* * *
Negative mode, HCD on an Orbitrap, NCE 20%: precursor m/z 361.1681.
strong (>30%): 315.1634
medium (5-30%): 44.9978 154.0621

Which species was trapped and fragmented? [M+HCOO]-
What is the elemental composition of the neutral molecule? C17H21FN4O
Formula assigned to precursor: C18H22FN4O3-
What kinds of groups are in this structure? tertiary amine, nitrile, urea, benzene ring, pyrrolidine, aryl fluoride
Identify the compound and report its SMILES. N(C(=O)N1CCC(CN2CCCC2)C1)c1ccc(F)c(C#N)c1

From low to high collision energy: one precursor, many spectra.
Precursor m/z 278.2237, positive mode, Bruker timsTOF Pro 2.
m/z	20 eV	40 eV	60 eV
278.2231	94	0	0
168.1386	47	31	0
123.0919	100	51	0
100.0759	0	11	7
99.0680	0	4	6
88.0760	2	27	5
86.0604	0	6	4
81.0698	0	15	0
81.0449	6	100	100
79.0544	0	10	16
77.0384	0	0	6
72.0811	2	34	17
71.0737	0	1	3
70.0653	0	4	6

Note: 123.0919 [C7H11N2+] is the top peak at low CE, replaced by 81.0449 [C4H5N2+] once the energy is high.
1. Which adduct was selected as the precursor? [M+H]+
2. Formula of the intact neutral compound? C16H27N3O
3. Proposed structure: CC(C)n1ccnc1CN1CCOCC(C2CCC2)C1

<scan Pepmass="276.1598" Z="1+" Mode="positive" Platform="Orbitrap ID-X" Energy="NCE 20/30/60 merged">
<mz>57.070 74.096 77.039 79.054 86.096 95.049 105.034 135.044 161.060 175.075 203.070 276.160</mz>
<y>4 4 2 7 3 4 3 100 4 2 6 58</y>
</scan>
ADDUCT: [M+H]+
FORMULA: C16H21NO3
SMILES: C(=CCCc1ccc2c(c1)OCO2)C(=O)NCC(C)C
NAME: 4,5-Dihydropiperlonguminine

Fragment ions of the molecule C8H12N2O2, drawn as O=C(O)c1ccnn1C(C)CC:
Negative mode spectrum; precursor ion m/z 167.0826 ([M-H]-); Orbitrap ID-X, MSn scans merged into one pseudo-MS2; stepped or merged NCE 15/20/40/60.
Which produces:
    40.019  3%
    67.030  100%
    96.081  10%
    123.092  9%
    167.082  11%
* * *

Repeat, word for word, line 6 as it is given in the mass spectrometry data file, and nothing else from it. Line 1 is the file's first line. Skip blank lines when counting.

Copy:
Formula assigned to precursor: C18H22FN4O3-